Guests:

KCUR 89.3

It was a rainy night in April in Lawrence, Kansas. 

Liberty Hall was hosting the twelfth stop on Jónsi Birgisson’s solo live experience tour of 2010. During Sigur Ros’ indefinite hiatus, lead singer Birgisson set out to craft an experience all his own.

In researching Topeka's Westboro Baptist Church, Arkansas State University sociologist Rebecca Barrett-Fox got an intimate view of the ministry's operations. Despite what most people think, Barrett-Fox found the congregation and its roots aren't that far off the beaten path.

White Christians set the tone for this country, dating back to its founding. But that’s changing in some profound ways. For one thing, white Christians no longer comprise a majority of the nation. As the cultural and religious ground shifts under them we’ll see how their influence is changing.

Guest:

Laura Ziegler / KCUR 89.3

More than 100 members — about half white, half African-American, mostly middle age or younger — of two Methodist churches came together Thursday night to pray, read and discuss their personal experiences of race relations.

Religion remains central to many lives in Kansas City, despite a continued rise in the number of people not affiliated with a particular faith. A new documentary called Beyond Belief, produced by Steve Mencher, examines how some locals are using their faith as a bridge to connect seemingly disparate communities.

Courtesy of Arionne Yvette Williams

 When Arionne Yvette Williams first heard “Formation,” the lead single of Beyoncé’s album, Lemonade, one of the lyrics inspired her to start a Bible study group for women.

“I just love the song; it just resonated with me as soon as I heard it,” Williams told host Gina Kaufmann on KCUR’s Central Standard.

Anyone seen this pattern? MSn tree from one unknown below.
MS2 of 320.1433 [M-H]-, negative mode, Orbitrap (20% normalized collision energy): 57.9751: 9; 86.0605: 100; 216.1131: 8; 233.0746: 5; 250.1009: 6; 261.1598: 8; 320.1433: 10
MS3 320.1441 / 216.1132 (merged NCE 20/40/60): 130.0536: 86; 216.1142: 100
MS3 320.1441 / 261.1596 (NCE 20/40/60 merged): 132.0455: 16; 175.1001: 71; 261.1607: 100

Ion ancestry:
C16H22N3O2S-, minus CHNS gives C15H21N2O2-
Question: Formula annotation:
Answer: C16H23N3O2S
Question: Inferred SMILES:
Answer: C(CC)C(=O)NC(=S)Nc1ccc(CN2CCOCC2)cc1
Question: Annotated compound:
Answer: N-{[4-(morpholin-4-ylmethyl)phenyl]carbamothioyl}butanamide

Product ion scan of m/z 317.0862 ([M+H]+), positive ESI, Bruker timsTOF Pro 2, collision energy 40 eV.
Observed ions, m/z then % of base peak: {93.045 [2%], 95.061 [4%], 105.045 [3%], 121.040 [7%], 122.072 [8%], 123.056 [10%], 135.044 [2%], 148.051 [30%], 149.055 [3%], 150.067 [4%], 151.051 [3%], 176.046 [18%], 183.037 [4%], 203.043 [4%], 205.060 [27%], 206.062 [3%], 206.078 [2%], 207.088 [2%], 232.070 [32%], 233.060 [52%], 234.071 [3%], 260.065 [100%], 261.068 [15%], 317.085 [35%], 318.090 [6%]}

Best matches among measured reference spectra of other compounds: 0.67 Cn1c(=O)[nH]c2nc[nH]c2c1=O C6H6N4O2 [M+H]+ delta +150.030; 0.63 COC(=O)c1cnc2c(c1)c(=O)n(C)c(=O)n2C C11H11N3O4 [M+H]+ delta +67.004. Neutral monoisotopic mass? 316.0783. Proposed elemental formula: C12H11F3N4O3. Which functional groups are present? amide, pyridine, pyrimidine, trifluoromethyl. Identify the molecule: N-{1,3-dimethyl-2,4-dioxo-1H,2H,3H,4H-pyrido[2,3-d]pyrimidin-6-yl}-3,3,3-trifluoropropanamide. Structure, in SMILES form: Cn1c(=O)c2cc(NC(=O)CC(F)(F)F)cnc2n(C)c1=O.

The top policy-making body of the United Methodist Church this week narrowly approved a full review of all church law on sexuality. Up to Date host Steve Kraske speaks with two area ministers about this latest move by the Church.

Guests:

  • Rev. Adam Hamilton is the founding pastor of the United Methodist Church of the Resurrection in Leawood, Kansas.
  • Rev. Mark Holland is also the mayor and CEO of the Unified Government of Wyandotte County.

The battle over religious freedom and LGBT rights has moved from Arizona and Mississippi to Missouri. Conservatives there are backing an amendment to the state Constitution that would protect certain people — clergy, for instance — who refuse to take part in same-sex marriages.

But the measure has run into some unexpected — and unexpectedly stiff — opposition, from a longtime ally of the religious right: the business community.

When it comes to taxes, are we morally obligated to pay them to help our society? As presidential nominating conventions come up, is it ethical for a party to change the rules to block a candidate, even if he or she has a large majority of the popular vote? Up To Date's Ethics professors tackle these issues and more.